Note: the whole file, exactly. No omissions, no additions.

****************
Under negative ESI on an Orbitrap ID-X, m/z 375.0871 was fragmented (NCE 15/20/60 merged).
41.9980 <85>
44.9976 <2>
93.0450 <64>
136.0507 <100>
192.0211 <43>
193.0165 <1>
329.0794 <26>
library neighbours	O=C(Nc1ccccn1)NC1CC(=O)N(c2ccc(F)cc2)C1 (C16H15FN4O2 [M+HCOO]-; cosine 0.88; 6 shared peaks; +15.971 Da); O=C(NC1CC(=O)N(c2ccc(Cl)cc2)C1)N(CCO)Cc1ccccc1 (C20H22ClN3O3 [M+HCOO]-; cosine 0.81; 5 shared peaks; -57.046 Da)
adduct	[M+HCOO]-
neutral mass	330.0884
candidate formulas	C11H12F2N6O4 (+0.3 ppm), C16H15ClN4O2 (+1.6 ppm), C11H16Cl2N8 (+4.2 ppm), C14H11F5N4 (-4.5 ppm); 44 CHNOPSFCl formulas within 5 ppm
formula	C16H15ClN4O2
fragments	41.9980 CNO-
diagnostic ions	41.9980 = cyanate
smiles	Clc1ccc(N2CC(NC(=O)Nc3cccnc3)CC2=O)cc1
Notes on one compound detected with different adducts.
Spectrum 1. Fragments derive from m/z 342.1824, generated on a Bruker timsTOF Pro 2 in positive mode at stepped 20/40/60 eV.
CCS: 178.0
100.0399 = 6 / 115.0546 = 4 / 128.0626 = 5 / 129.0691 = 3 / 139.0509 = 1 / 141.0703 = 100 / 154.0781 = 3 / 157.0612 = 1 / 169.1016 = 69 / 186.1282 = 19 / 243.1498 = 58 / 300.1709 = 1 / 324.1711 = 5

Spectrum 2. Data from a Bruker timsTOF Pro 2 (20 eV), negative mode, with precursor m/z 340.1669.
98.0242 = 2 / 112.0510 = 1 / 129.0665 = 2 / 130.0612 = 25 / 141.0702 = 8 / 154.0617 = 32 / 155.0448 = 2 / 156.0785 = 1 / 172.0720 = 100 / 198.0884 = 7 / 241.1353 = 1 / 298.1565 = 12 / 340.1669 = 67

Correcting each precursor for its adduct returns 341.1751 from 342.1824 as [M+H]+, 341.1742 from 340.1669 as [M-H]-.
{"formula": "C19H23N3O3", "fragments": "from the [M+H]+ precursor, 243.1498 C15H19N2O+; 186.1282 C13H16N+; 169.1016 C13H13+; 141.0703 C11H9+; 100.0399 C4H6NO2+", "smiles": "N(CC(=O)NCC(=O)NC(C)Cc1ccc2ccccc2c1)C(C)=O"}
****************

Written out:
Under negative ESI on an Orbitrap ID-X, m/z 375.0871 was fragmented (NCE 15/20/60 merged).
41.9980 <85>
44.9976 <2>
93.0450 <64>
136.0507 <100>
192.0211 <43>
193.0165 <1>
329.0794 <26>
library neighbours	O=C(Nc1ccccn1)NC1CC(=O)N(c2ccc(F)cc2)C1 (C16H15FN4O2 [M+HCOO]-; cosine 0.88; 6 shared peaks; +15.971 Da); O=C(NC1CC(=O)N(c2ccc(Cl)cc2)C1)N(CCO)Cc1ccccc1 (C20H22ClN3O3 [M+HCOO]-; cosine 0.81; 5 shared peaks; -57.046 Da)
adduct	[M+HCOO]-
neutral mass	330.0884
candidate formulas	C11H12F2N6O4 (+0.3 ppm), C16H15ClN4O2 (+1.6 ppm), C11H16Cl2N8 (+4.2 ppm), C14H11F5N4 (-4.5 ppm); 44 CHNOPSFCl formulas within 5 ppm
formula	C16H15ClN4O2
fragments	41.9980 CNO-
diagnostic ions	41.9980 = cyanate
smiles	Clc1ccc(N2CC(NC(=O)Nc3cccnc3)CC2=O)cc1
Notes on one compound detected with different adducts.
Spectrum 1. Fragments derive from m/z 342.1824, generated on a Bruker timsTOF Pro 2 in positive mode at stepped 20/40/60 eV.
CCS: 178.0
100.0399 = 6 / 115.0546 = 4 / 128.0626 = 5 / 129.0691 = 3 / 139.0509 = 1 / 141.0703 = 100 / 154.0781 = 3 / 157.0612 = 1 / 169.1016 = 69 / 186.1282 = 19 / 243.1498 = 58 / 300.1709 = 1 / 324.1711 = 5

Spectrum 2. Data from a Bruker timsTOF Pro 2 (20 eV), negative mode, with precursor m/z 340.1669.
98.0242 = 2 / 112.0510 = 1 / 129.0665 = 2 / 130.0612 = 25 / 141.0702 = 8 / 154.0617 = 32 / 155.0448 = 2 / 156.0785 = 1 / 172.0720 = 100 / 198.0884 = 7 / 241.1353 = 1 / 298.1565 = 12 / 340.1669 = 67

Correcting each precursor for its adduct returns 341.1751 from 342.1824 as [M+H]+, 341.1742 from 340.1669 as [M-H]-.
{"formula": "C19H23N3O3", "fragments": "from the [M+H]+ precursor, 243.1498 C15H19N2O+; 186.1282 C13H16N+; 169.1016 C13H13+; 141.0703 C11H9+; 100.0399 C4H6NO2+", "smiles": "N(CC(=O)NCC(=O)NC(C)Cc1ccc2ccccc2c1)C(C)=O"}